This exhibition’s introductory wall text should come with a booming, movie trailer-style voiceover: ‘A journey to the landscapes, animals, seascapes and peoples that have so far escaped the long reach of today’s world.’
Salgado has boldly gone where not many have before for this eight-year long project: indeed he’d be a real dinner-party bore with his tales of Patagonian ice fields, Madagascan islands and Congolese volcanoes. However, it’s the overblown title and nonsensical claims that he has captured untouched nature and original man that are far more irksome.
There’s no denying that the pictures themselves are magnificent and undoubtedly ‘epic’ as my earlier preview of the show described them (my word, quoted, now litters posters for the show). Rock formations, aerial jungle views and infinite ice floes bombard the viewer from panoramic, globetrotting black-and-white prints. Salgado, though, is an experienced photojournalist, not a naturalist, so these vistas are all carefully framed, edited, choreographed and even set up for effect, especially so in the case of a group of shamans in West Sumatra posing on a muted backdrop, or as in the close-up of five human-esque fingers of an iguana from the Galapágos Islands. Salgado’s background shooting in war zones amid scenes of human conflict and suffering makes these similarly solemn and portentous in tone.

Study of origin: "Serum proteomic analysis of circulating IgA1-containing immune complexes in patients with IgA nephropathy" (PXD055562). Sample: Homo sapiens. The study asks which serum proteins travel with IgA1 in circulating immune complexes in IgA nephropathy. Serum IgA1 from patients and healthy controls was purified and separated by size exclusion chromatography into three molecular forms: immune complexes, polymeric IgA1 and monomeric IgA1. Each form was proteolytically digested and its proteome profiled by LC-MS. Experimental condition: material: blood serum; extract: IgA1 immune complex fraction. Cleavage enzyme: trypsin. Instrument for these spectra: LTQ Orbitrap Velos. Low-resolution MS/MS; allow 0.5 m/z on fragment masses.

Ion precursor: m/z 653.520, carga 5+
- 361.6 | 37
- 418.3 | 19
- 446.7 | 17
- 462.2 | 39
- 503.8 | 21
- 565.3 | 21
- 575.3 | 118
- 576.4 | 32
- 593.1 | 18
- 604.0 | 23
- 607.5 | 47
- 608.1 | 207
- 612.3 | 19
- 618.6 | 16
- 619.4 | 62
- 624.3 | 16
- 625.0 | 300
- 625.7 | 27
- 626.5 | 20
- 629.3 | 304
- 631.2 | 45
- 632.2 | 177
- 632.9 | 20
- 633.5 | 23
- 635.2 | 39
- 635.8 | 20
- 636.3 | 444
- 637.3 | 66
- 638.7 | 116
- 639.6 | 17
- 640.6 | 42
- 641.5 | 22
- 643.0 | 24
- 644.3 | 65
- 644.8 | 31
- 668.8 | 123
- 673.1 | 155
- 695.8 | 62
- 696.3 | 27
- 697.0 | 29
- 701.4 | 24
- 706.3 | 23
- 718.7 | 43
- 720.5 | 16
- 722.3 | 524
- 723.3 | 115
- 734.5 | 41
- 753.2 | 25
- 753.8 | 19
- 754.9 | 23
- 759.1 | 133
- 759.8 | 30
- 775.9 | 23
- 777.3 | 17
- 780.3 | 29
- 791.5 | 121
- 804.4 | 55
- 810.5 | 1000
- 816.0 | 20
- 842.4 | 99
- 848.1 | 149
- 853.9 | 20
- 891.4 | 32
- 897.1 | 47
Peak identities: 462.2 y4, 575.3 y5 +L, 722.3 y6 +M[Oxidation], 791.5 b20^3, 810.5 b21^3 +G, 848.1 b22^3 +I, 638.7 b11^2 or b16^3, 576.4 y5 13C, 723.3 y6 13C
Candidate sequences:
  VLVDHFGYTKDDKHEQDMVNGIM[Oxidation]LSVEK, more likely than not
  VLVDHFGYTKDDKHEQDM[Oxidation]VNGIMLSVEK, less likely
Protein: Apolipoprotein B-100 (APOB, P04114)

‘Genesis’ does reach its self-proclaimed heights on occasion, depicting the clouds parting, God-like, above the Russian peaks of Kamchatka, but this pioneering photographic spirit has more than a whiff of the Victorian explorer mentality. The tribespeople Salgado shows in exotic or traditional dress only tell a part of their story, because they too are living in the twenty-first century, as much as Salgado might pretend otherwise. This primitive perspective is patronising in the extreme and is only partially dispelled by his sympathetic portraits of threatened Brazilian communities living in Pára around the Amazon basin. His home nation is his alma mater and where he’s done some of his best work, not least through the reforestation institute Salgado has created there, showing that he does have his sensitive side.